Planning a weekend trip upstate or a summer walk in the park? Be sure to add long pants and insect repellent to your checklist. Tick populations are on the rise in the Tri-state area, bringing with them the threat of neurologically debilitating diseases.
In addition to Lyme Disease — the most common tick-borne illness, causing fever, rash, arthritis and sometimes paralysis — outdoorsy New Yorkers should be on the lookout for Powassan Virus, a rare but severe tick-borne vector known to pose risks of encephalitis (infection of the brain) and meningitis (infection of the spinal cord).
According to the CDC, while one in 10 people who contract the virus will die, half of those who survive infection face long-term health issues, such as recurring headaches, loss of muscle mass and strength, and memory problems.
Dr. Scott Weisenberg MD, Clinical Associate Professor, Department of Medicine and Director of Infectious Disease Fellowship Program at the NYU Grossman School of Medicine spoke to W42ST about the current risks of the warm-weather tick season.
“Both Lyme Disease and Powassan Virus are found primarily in the Ixodes scapularis — also known as the Deer Tick and Blacklegged Tick,” said Dr Weisenberg. “The virus is going to be present primarily where the tick is — in this case, the Northeast and Upper Midwest,” he added.
While Dr Weisenberg hasn’t seen any reports of Powassan Virus this year in New York State, there have been cases in the past, and in early May, a Connecticut man bitten by a tick was diagnosed with the state’s first case of the year.
“The ticks that cause these diseases seem to be expanding, and you see that the numbers there, other than in 2020, seem to be more prevalent in areas than they were 50 years ago. There’s concern that tick-borne infections — both Powassan virus, but also other tick-borne infections, seem to be increasing at risk for a number of different reasons,” said Dr Weisenberg.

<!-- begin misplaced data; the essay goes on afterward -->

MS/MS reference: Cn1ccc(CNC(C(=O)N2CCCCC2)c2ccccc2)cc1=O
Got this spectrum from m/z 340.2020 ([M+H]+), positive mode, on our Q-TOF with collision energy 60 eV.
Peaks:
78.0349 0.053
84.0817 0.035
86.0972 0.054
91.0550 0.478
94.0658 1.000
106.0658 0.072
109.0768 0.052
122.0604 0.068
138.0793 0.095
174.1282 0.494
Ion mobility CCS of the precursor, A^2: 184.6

He stressed that while Powassan Virus is rarer, likely due to the fact that those diagnosed are usually patients experiencing severe symptoms, the risk of contracting Lyme Disease through a tick bite is far more common.
“The people who are recognized as getting Powassan Virus and are diagnosed are going to be people who have encephalitis. Just about everybody who is diagnosed with Powassan Virus is going to have those kinds of symptoms, and that’s what’s going to prompt their doctors to start looking for this virus, typically with a blood test and spinal fluid test,” said Dr Weisenberg.
“There are probably more people who get infected and we don’t recognize it in cases where patients self-resolve, but it’s not yet really understood,” he added.
Either way, Dr Weisenberg noted, it’s best to consider all ticks a risk, as they often carry multiple viruses. “Certain ticks can contain more than one pathogen that’s infectious to people. The bacteria that causes Lyme Disease could be inside of a tick, but also the parasite that causes babesiosis, the bacteria that causes anaplasmosis, can all be in the same tick. These other diseases are far more common than encephalitis,” he said. “Someone is far more likely to develop Lyme Disease if they have an exposure to this particular type of tick, than they are to get Powassan Virus,” he added.
Dr Weisenberg recommends the CDC’s well-maintained Tick-borne Diseases resource page, which includes mapped statistics on the prevalence of different tick-borne illnesses by region, as well as an excellent Tick ID visual guide to spotting and identifying the perilous pests.
“The most important thing for the public to know is that they should take precautions before they go outside. Try to limit exposure to ticks and also mosquitoes as well — summertime viruses like West Nile are becoming far more common than Powassan Virus. And they can do that by using EPA-approved insect repellents,” said Dr Weisenberg. Information about many of those repellents can be found on the CDC website.
In addition to wearing insect repellent and tick repellent clothing, doctors recommend a full body tick check using a mirror. Check your scalp, ears, armpits, belly button and between the legs, and stay vigilant for any concerning symptoms after spending time outside.
Said Dr Weisenberg: “If you have unexplained fevers in the summer, it’s always important to contact your healthcare provider to see if a tick-borne infection might be a cause.”